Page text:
Kannon Yama Fruit Garden in Wakayama Prefecture is famous for its unique varieties of high quality fruit developed over many years of specialised cultivation. Visitors can come and pick, view and (of course!) taste the delicious citrus and stonefruits.
Kannonyama in Japanese means Mountain of the Goddess of Mercy. The Kodama family has been cultivating the orchard for over one hundred years.
Who has heard of, never mind eaten, Samurai Oranges? Geisha Oranges? Ninja Oranges?Thought so – time you got to Kannon Yama Fruit Garden and discovered them!
They produce over 50 different varieties of seasonal fruits and make more than 10 unique fruit products from jams to ciders. Try them at the Kannonyama Fruit Parlor or hand-pick your own fruit.
Trees are individually tended. Yes, they actually go to every tree individually and taste then label it when they are ready to eat. So you can buy single tree origin fruit – a bit different from supermarket mass production!
Wakayama is located on the Kii Peninsula, near Osaka and Kyoto. The prefectural capital is Wakayama City. Wakayama has a warm, mild climate and abundant nature, and produces more fruit, including mandarin oranges, Japanese persimmons, and ume (a Japanese plum) than anywhere else in Japan.
The orchards run up hillside with lush forests behind.
Kannon Yama Fruit Garden honey
The Kan-non Yama honey is renowned for taste and quality. With so much pollen the bees are happy and very productive. All their honey is uncooked, filtered raw honey bottled at a low temperature of 45° C or less. Many commercial honey products are subjected to high-temperature treatment or high-pressure treatment at 70° C or more, because of mass processing, and it is easy to lose the active ingredient of the precious honey.
Since only impurities are removed without heat destruction of food enzymes, the Kan-non Yama honey retains all its own nutrients and its natural sterilization and antibacterial properties.
As with their fruit, they want to deliver it as fresh and naturally as possible, minimising handling. The range varies according to which blossoms are being harvested by the busy bees to give them distinct flavours.
Kannon Yama Fruit Parlour
Don’t miss the refreshing range of fruit jellies either.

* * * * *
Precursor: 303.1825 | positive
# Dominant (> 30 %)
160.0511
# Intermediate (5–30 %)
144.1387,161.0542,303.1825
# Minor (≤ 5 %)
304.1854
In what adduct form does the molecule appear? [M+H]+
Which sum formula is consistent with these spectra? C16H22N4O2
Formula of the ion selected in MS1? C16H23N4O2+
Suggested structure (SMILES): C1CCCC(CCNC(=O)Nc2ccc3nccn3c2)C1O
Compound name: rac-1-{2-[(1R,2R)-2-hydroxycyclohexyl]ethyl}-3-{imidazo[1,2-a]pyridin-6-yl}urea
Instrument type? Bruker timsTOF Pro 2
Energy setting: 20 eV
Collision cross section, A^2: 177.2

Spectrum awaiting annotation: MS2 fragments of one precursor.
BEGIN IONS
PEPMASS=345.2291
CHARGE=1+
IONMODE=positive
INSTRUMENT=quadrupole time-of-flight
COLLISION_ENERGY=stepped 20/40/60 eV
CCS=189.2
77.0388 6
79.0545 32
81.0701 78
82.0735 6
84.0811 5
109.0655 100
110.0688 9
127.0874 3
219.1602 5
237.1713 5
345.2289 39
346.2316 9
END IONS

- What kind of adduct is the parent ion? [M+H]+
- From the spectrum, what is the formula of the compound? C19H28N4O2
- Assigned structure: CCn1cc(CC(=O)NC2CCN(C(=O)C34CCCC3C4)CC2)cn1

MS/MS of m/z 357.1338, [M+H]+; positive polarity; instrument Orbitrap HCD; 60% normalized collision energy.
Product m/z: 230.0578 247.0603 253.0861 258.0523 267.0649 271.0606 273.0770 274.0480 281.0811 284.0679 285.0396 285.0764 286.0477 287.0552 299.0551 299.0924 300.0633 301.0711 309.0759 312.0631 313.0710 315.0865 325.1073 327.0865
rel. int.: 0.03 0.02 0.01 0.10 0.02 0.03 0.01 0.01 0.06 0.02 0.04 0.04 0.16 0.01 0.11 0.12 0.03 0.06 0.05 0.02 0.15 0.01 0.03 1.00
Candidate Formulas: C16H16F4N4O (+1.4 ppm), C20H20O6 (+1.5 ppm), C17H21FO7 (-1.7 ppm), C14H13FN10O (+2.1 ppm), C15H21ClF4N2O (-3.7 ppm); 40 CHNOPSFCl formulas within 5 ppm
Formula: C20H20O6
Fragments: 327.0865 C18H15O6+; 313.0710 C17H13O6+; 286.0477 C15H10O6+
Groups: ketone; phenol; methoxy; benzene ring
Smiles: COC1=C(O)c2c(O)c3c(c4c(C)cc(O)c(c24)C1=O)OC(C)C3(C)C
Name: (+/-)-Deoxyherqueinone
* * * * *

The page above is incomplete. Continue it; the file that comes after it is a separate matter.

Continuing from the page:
For gifts how about Lemon Marmalade?
Kannon Yama’s Mikan Juice is also worth a taste. They keep it for one year to make sure the juice has full bodied flavour. No where else in the world has this full-bodied juice.
Their special persimmon is called TaishuGaki which is rare even in Japan, and has a most amazing taste.
Check it all out at the Fruit Parlour.
Where is Kannon Yama Fruit Garden?
Located in Kinokawa city, it’s near Osaka, Kyoto and Kansai Airport. If you are flying in or out of there adding a couple of days on the peninsula is a relaxing add on to any itinerary.
Easiest way to get to Kannon Yama is by JR West train from Kyoto to Kokawa station, then get a taxi for the 10 minute ride.
Kannon Yama internship program for international visitors
If you are interested in participating in the Kannonyama Fruit Garden Internship Program, which provides opportunities for foreigners to come and stay and work check their website link below. The aim of the internship is to foster good relations between Japan and the international community through experiences in agriculture.
For the fruit garden check their facebook here
Wakayama Prefecture World Heritage Shrines
While in the Wakayama area don’t miss the World Heritage Kumano Sanzan shrines.
For millennia the mountainous region of Kumano has been thought to be the mythical “holy ground where gods dwell” and pilgrims have been coming here for over a thousand years.
More on the Visit Wakayama English site here Wakayama prefecture info check here
A snippet to whet your appetite:
During the Heian period (794 – 1185), the Imperial household and court made the 30 to 40 day arduous journey from the ancient capital of Kyoto to this remote area, in search of heaven on earth. It is here that Kumano Sanzan, thethree grand shrines, and Nachisan Seiganto-ji Temple, were established.
During the early days of the Heian period, the Kumano faith would filter down from the imperial family and aristocracy, spreading to the samurai warrior class, and beyond. So many people came, that the pilgrimage came to be known as the “march of the ants to Kumano.” The Kumano faith was unique in Japan because it was open to everyone regardless of class or sex, also welcoming the disabled. Today, there are about 3,000 Kumano Shrines in Japan.
This is Hashimoto shirine in Kaonan city, Wakayama – the house of the God of mikan, mandarins.